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These are replies submitted by AndrewG

Thanks for all the replies!  How do I carry out those operations on listlists?



I prefer [[1,4,9],[16,9,4]] as the answer.

@DSkoog Yes thanks that helps, it works in 2015 but does not in Maple 18 (was that a bug for 18?)

Thanks for all the inputs. 

I may not be thinking about the problem in the most efficient manner but all three answers above should work for me. 
Each pairing represents a team and a score. 

In mathematica to turn any data time series into sound you can do this. 


data =WeatherData["Boston","MeanTemperature",{{1970},{2012},"Day"}];



found here


To do in Maple I'm not sure.

Thanks for the inputs. 

So lets say the branch break automatically results in a fall.  From the 2015 injury facts the odds of someone dying in a fall are 1:144

So in the simulation we would just replace the probability with P(branch break)*P(dying in a fall) (.02)*(1/144) to find the probablity of someone dying in such a situation. 

We could break that down further and find the probability of death falling from a certain height, so as someone climbs higher and higher in that tree the situation becomes increasingly more grave.  I couldn't find any statistics related to death vs. height but I did find that a height above 5 stories, death is almost 100% certain.

@acer I love the 3d Maple.  Thanks Acer!

I see using text in your first example it needed to be converted into a graphic first.

@Carl Love thanks.  That was simple enough, I way overlooked that one.  Thanks again.

@Markiyan Hirnyk Thank you

Is the area under the curve 100% in your first graph and the last one that was produced?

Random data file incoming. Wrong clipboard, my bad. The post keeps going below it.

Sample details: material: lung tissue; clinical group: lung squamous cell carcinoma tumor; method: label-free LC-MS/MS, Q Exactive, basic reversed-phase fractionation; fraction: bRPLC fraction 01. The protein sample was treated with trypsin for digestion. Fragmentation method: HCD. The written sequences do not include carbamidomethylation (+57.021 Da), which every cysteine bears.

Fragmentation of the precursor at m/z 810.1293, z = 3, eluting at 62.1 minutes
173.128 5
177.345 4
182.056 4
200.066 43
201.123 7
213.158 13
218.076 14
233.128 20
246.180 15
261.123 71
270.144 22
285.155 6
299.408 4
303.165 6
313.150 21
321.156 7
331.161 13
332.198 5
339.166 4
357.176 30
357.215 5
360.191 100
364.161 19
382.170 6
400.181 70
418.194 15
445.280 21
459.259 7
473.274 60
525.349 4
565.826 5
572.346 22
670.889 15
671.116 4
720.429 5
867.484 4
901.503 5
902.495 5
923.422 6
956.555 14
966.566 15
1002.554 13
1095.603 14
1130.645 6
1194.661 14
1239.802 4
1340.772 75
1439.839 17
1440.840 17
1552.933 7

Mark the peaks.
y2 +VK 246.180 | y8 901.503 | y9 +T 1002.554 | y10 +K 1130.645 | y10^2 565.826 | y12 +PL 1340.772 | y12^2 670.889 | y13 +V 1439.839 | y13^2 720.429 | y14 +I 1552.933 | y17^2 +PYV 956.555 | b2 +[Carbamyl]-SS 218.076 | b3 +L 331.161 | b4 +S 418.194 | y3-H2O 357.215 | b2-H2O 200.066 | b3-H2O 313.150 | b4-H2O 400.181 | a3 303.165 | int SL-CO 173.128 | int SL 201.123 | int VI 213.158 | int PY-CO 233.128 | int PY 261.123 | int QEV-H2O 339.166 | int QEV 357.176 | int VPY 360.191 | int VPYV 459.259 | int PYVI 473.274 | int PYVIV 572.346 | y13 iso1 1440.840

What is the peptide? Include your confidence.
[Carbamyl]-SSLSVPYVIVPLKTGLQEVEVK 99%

Or because it is skewed and truncated it is not ?

That's great!  Regarding your first plot, that seems to be the closest to what I'm after. 

Is the probability under the curve almost 100%?


This Poisson distribution also seems close

P(x)= (exp(-lambda)*lambda^x) / x!    # for lambda=2

@Markiyan Hirnyk ok well it may not be a truncated normal.  But set aside all that for a moment.  I may not be versed in the statistics lingo enough to understand what it's called. 

Let's take a normal distribution chop the left side of it off around 3/4 the way up and shift it over to the y-axis.  Then stretch the other side of the normal over to 15 while keeping the mode (peak) near or at 1 doesn't really matter.  Maybe we could call it a truncated skewed normal at least in laymans terms that's what I would call it. 

How can we set up calculations to show a graph like that.

A picture like this


Where 1 min has the highest of probabilities (40%), immediately served (time 0) and trailing off to 15minutes after 1 minute.  However I don't think an exponential distribution would fit.


Would this not also qualify as a patch library?

I suppose even the ever updating Physics library is a similar idea to this Maple patch library.  And a very successful one at that. 


Thanks, so the ode is essentially the euler-lagrange equation?

After using    L := -sin(omega*t-phi(t))*(diff(phi(t), t))*a*l*m*omega+(1/2)*(diff(phi(t), t))^2*l^2*m+cos(phi(t))*g*l*m

I tried to diff(L,diff(phi(t)))  for the second part in the euler lagrange equation and it threw an error, Error, invalid input: diff received diff(phi(t), t), which is not valid for its 2nd argument

I am not sure why.  Maybe L is supposed to be a function of phi ?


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